Check out my new Alpine Star racing suit, the 1 piece Tech 1-R. Its black and what I am so proud of is its size. The size of 50 (EUR). See, just before I started cycling there was no way I can fit in to any ready-made 1 piece racing suit. My previous size was 54 yet the arm and leg section were just too long it was ridiculous to wear. That time I had to make custom racing suit, which was bit larger on the waist hehehe. This post about that racing suit.
My old racing suit also bit old. I made it in 2008 so close to 3 years already. It has protected me from several crash and it is a well made racing suit. Its local so not as expensive as international brand and I can make custom color, tag, etc on it. But to “celebrate” my weight loss I think a branded racing suite is in order, a gift after shedding 11 kg off my weight. :)
More picture and story after the link..
Following this post, with the new clutch plate installed finally I think I can really felt how the new slipper clutch really work. Before installing the new clutch plate the “slip” was just too much and it even slip during acceleration. I still getting used to the “slip” action of the clutch but so far I like how the bike felt, especially during downshifting.
Another addition to my CBR600RR mod, the slipper clutch! I have been looking for this parts for quite some times and I just got the opportunity to test and install it on my CBR. The main purpose of installing slipper clutch is to mitigate the effect of engine brake. 4 stroke engine like one in my CBR have strong engine brake and in a racing situation engine brake can make things “complicated”. See, you have your brake and throttle for bike speed control and with an engine brake you put additional parameter that can effect the bike speed. More over, engine brake only effect the rear tire which during hard brake – the bike load transfer to the front – can caused the rear tire to lock and hop. Thus instability while preparing corner entry.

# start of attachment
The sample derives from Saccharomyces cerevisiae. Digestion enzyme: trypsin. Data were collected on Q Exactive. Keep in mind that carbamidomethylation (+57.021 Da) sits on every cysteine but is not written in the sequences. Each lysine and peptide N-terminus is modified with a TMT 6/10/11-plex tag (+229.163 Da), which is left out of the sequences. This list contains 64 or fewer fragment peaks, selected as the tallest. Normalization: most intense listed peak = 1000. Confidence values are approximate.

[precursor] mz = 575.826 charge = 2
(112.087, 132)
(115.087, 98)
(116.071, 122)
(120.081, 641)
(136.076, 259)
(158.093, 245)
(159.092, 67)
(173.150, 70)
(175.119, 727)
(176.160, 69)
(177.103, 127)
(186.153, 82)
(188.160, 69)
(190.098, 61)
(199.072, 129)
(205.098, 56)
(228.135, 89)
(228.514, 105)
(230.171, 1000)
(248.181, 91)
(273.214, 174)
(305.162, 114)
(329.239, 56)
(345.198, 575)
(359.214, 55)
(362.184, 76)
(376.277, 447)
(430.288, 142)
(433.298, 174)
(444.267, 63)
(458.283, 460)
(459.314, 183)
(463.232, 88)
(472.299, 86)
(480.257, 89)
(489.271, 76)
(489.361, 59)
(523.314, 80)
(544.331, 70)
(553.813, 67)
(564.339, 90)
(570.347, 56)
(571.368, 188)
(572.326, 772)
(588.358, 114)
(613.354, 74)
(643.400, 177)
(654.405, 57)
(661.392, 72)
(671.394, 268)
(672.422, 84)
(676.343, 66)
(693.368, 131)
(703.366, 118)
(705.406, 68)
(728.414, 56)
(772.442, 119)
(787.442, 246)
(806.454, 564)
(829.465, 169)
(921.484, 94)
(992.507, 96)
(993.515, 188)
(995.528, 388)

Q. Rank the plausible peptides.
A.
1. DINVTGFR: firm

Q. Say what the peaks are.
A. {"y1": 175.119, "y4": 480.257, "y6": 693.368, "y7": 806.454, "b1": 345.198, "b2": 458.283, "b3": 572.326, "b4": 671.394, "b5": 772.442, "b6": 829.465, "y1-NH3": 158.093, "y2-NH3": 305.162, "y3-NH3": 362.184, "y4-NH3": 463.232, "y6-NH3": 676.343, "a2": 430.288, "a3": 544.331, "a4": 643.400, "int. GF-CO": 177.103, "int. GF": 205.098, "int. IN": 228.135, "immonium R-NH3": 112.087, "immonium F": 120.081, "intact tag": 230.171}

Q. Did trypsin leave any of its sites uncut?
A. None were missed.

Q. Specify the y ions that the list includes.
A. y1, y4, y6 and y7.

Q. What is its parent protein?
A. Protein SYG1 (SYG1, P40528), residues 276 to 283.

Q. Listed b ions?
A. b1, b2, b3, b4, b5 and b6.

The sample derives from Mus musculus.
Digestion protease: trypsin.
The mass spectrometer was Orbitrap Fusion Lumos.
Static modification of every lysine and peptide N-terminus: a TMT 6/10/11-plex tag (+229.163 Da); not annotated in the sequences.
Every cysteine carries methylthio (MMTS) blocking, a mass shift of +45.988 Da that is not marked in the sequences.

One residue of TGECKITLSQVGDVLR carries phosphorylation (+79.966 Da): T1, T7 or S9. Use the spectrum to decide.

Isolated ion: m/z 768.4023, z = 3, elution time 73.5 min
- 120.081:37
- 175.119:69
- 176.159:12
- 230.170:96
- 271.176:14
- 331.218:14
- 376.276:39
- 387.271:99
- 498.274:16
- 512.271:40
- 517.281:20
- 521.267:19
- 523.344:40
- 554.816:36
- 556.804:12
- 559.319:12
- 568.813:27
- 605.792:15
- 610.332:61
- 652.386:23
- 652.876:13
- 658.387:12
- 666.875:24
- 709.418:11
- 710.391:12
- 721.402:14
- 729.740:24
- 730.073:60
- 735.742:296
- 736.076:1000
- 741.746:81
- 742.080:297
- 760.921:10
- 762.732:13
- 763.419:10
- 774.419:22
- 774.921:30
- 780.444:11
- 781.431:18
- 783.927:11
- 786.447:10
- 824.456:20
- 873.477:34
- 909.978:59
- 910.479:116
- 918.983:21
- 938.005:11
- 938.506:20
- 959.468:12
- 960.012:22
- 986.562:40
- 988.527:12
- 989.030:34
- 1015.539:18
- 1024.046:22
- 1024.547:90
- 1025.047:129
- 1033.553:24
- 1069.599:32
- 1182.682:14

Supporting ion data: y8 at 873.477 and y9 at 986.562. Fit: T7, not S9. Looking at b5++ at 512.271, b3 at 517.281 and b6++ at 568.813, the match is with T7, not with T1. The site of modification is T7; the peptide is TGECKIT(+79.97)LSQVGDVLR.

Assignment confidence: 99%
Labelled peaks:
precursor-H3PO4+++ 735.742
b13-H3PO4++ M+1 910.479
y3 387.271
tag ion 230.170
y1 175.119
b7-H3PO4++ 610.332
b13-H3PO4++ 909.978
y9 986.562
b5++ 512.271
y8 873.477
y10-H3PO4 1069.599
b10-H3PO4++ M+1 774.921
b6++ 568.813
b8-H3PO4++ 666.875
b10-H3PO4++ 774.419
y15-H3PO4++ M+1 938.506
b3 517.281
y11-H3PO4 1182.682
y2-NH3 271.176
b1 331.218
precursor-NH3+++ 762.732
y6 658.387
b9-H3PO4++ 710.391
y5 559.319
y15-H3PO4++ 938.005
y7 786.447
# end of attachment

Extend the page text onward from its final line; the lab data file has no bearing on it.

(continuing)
On the next track day it was time to explore more the new HRC SHOWA shock. All the shock setting was still unchanged, I just want to familiarized my self with the rear end feel first. The Showa is a HRC racing shock so it was designed to be used by rider that more capable then yours truly. I might not have the shock on the limit at all, but I’m certain that the rear end feeling (and overall the bike handling) will be different than with that of stock shock.
HRC called it CUSHION ASSY, RR with Part No. 52400-MFJ-R11, it commonly known as shock or mono-shock. It was a racing parts by HRC for CBR600RR. The unit is made by SHOWA that supply almost all the suspension for HRC bike up to the MotoGP level. Only just late last year some HRC’s bike starting to use OHLINS, the most well known brand for suspension in MotoGP when Dovisioso started to test and used them in 09’MotoGP race, but before that HRC almost exclusively used suspension made by SHOWA for their MotoGP bike.
Some say since OHLINS no longer own by YAMAHA in 2009 then HRC started to try and use OHLINS for their MotoGP bike, but hey we are not here to talk about OHLINS and HRC, let just installed the SHOWA shock in my CBR!
Installing the Steering Damper was quick work. Once the tank cover removed the stock Honda Electronic Steering Damper (HESD) is exposed. Less then 15 minutes latter the HRC steering damper already installed on my CBR600RR.
One major issue I had with my track only CBR600RR was that it “head shake” almost every time I accelerate hard exiting a corner. Head shake can causes steering wobble and can put the rider in a very dangerous situation. This will also lower your lap time as you will be very cautious in applying throttle exiting a corner.
My CBR600RR does come with HESD or Honda Electronic Steering Damper that doing wonder in damping the head shake. Since it is an “electronic” version, the HESD will regulate its damping force depending on the bike speed. Low damping force in low speed and strong damping force in high speed. Thus a very agile bike in lower speed and stability in high speed.